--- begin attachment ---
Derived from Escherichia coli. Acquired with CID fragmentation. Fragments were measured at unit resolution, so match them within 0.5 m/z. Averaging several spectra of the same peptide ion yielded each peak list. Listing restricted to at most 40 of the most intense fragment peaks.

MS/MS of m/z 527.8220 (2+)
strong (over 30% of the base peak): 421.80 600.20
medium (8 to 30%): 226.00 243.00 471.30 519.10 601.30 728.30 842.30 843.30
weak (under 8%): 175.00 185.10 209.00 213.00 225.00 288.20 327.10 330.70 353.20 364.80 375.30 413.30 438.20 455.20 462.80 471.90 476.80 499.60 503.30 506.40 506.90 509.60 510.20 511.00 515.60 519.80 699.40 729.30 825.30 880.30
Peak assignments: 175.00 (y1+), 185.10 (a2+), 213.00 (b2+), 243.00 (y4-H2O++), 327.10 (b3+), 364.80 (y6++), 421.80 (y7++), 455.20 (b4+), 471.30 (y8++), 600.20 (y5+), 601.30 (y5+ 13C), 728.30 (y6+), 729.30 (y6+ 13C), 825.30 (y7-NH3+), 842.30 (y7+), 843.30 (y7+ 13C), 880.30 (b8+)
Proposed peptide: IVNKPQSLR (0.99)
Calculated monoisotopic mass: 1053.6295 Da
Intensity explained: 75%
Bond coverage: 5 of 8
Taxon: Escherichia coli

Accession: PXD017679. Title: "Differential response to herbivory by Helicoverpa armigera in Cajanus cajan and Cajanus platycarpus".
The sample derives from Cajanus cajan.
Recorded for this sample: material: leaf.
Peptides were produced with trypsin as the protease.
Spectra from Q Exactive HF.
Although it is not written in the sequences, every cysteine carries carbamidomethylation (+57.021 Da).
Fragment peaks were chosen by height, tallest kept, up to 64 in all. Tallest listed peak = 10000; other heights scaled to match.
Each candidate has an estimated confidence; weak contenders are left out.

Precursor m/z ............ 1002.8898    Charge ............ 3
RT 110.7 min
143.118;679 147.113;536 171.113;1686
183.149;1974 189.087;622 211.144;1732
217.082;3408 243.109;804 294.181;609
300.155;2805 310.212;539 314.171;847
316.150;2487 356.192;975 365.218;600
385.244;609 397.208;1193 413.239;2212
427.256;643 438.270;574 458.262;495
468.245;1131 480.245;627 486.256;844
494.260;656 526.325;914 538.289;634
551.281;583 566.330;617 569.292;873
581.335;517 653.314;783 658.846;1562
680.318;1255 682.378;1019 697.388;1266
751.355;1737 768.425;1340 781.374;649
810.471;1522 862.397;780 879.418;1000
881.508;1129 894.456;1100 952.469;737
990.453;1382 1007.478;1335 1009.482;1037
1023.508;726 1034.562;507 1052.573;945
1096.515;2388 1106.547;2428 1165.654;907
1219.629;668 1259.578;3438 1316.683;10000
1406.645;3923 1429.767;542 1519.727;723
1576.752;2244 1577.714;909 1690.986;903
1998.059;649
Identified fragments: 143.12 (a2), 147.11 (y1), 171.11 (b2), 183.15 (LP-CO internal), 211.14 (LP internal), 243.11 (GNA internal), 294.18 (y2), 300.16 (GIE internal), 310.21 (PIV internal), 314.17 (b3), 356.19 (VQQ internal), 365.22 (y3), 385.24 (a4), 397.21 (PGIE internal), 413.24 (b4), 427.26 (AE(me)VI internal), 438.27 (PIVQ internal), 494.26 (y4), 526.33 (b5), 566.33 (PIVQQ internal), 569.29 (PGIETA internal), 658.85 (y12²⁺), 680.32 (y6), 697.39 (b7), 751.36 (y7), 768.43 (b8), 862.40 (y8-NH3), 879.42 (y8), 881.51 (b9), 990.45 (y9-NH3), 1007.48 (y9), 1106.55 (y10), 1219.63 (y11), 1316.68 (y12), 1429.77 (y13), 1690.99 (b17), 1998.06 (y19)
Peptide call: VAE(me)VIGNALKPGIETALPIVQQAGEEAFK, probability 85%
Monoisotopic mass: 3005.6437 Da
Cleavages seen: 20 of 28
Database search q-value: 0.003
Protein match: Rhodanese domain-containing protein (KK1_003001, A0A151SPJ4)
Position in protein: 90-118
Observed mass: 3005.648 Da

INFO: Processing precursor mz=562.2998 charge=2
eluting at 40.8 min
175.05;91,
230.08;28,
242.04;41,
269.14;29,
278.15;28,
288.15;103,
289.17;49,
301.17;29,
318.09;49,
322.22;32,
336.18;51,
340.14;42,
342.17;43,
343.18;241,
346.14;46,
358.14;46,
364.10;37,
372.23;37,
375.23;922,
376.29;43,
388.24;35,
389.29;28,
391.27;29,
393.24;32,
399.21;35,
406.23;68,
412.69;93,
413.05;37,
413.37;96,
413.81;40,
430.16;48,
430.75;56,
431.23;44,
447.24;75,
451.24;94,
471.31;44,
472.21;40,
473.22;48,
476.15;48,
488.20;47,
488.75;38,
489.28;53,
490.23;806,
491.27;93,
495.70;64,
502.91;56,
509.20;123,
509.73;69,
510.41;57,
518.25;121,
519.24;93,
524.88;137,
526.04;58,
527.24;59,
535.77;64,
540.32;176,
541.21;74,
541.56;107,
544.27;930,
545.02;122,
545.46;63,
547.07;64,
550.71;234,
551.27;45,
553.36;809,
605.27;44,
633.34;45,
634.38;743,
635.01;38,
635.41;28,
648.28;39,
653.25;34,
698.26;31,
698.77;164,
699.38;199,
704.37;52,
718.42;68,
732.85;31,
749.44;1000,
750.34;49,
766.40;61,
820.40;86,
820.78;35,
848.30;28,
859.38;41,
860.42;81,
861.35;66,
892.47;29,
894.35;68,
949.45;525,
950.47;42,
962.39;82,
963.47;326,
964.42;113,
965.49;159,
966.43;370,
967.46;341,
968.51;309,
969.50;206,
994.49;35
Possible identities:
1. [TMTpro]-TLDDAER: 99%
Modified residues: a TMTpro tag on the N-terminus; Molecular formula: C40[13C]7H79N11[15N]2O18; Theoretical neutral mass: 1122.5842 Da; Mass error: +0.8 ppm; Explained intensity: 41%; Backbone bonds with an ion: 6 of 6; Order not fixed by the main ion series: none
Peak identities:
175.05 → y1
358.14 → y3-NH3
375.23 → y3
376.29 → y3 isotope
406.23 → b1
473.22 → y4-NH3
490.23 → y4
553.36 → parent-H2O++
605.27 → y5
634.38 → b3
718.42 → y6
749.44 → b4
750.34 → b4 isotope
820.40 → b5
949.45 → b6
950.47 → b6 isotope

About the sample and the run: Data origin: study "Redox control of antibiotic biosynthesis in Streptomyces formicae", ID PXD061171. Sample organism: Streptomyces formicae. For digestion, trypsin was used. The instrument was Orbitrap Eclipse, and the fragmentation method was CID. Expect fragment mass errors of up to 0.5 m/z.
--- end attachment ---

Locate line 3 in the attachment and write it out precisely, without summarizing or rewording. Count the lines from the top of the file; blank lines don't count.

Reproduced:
strong (over 30% of the base peak): 421.80 600.20